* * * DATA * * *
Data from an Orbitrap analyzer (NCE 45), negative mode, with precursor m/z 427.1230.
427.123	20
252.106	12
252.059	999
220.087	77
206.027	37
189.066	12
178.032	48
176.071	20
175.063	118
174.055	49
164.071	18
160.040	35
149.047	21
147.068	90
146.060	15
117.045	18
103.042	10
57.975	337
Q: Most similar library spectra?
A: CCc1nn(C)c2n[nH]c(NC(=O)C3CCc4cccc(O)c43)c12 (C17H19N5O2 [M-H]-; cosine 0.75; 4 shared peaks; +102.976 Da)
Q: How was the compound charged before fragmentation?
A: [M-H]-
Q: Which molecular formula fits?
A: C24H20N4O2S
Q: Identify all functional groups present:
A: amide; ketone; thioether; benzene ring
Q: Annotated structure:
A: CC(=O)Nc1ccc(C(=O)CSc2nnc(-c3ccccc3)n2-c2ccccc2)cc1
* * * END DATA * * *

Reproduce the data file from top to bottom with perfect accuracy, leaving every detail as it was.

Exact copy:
Data from an Orbitrap analyzer (NCE 45), negative mode, with precursor m/z 427.1230.
427.123	20
252.106	12
252.059	999
220.087	77
206.027	37
189.066	12
178.032	48
176.071	20
175.063	118
174.055	49
164.071	18
160.040	35
149.047	21
147.068	90
146.060	15
117.045	18
103.042	10
57.975	337
Q: Most similar library spectra?
A: CCc1nn(C)c2n[nH]c(NC(=O)C3CCc4cccc(O)c43)c12 (C17H19N5O2 [M-H]-; cosine 0.75; 4 shared peaks; +102.976 Da)
Q: How was the compound charged before fragmentation?
A: [M-H]-
Q: Which molecular formula fits?
A: C24H20N4O2S
Q: Identify all functional groups present:
A: amide; ketone; thioether; benzene ring
Q: Annotated structure:
A: CC(=O)Nc1ccc(C(=O)CSc2nnc(-c3ccccc3)n2-c2ccccc2)cc1